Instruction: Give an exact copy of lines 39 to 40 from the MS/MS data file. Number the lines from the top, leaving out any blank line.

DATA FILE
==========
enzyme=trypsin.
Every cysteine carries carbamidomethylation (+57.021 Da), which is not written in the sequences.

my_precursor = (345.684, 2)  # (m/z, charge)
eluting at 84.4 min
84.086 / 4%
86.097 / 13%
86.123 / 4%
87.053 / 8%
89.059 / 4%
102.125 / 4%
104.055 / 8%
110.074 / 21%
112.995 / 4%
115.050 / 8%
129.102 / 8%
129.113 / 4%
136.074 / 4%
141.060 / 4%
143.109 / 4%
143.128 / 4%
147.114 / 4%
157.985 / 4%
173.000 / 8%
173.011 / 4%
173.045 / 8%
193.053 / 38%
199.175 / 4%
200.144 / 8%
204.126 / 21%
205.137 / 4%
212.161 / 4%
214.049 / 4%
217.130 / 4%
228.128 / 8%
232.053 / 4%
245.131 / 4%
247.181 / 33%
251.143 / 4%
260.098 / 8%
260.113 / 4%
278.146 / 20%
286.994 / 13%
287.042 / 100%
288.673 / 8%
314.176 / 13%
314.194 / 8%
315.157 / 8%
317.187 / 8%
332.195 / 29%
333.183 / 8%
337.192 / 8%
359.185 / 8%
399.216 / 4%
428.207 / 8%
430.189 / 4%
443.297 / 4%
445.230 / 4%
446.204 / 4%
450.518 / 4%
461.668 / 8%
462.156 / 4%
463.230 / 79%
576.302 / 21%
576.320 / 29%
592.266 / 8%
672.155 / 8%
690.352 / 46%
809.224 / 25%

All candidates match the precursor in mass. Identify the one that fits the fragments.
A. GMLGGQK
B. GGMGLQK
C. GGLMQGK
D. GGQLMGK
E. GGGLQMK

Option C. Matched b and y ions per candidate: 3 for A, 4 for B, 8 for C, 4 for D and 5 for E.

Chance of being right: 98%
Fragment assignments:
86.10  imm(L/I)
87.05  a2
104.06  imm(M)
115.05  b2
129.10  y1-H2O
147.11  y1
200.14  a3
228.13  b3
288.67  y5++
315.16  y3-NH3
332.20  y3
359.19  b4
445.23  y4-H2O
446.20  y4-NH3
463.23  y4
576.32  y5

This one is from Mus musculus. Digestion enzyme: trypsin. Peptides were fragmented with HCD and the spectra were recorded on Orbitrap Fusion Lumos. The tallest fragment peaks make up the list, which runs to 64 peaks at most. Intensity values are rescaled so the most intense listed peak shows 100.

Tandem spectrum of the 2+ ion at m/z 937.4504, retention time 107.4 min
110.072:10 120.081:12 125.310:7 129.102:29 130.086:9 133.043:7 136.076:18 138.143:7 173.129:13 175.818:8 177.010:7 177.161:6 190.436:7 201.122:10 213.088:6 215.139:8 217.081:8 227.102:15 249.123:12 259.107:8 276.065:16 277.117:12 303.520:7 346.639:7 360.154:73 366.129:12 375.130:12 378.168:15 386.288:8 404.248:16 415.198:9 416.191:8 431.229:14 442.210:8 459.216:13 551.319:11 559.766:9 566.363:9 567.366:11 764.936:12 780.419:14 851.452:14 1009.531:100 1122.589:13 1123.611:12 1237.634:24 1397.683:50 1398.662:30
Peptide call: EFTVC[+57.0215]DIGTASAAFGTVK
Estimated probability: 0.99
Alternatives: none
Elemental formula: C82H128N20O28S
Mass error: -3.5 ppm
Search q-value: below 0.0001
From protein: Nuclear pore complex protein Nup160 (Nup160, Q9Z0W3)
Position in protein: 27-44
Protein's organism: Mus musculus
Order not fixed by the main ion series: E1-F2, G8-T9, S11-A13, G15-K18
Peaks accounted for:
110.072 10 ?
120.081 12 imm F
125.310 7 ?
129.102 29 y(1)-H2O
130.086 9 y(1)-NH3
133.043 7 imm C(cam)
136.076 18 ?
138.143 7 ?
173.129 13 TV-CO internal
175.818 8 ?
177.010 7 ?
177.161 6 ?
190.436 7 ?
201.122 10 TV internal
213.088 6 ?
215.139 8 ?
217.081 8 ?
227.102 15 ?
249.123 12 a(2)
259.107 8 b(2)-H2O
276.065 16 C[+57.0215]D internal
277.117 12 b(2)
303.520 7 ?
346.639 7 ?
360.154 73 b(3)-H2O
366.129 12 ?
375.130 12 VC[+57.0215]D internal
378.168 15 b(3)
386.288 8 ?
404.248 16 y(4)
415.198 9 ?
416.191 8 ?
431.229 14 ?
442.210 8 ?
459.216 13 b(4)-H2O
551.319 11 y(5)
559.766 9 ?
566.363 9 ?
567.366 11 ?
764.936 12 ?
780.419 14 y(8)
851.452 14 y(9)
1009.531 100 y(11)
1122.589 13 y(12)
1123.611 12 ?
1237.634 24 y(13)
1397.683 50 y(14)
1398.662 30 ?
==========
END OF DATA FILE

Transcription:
260.098 / 8%
260.113 / 4%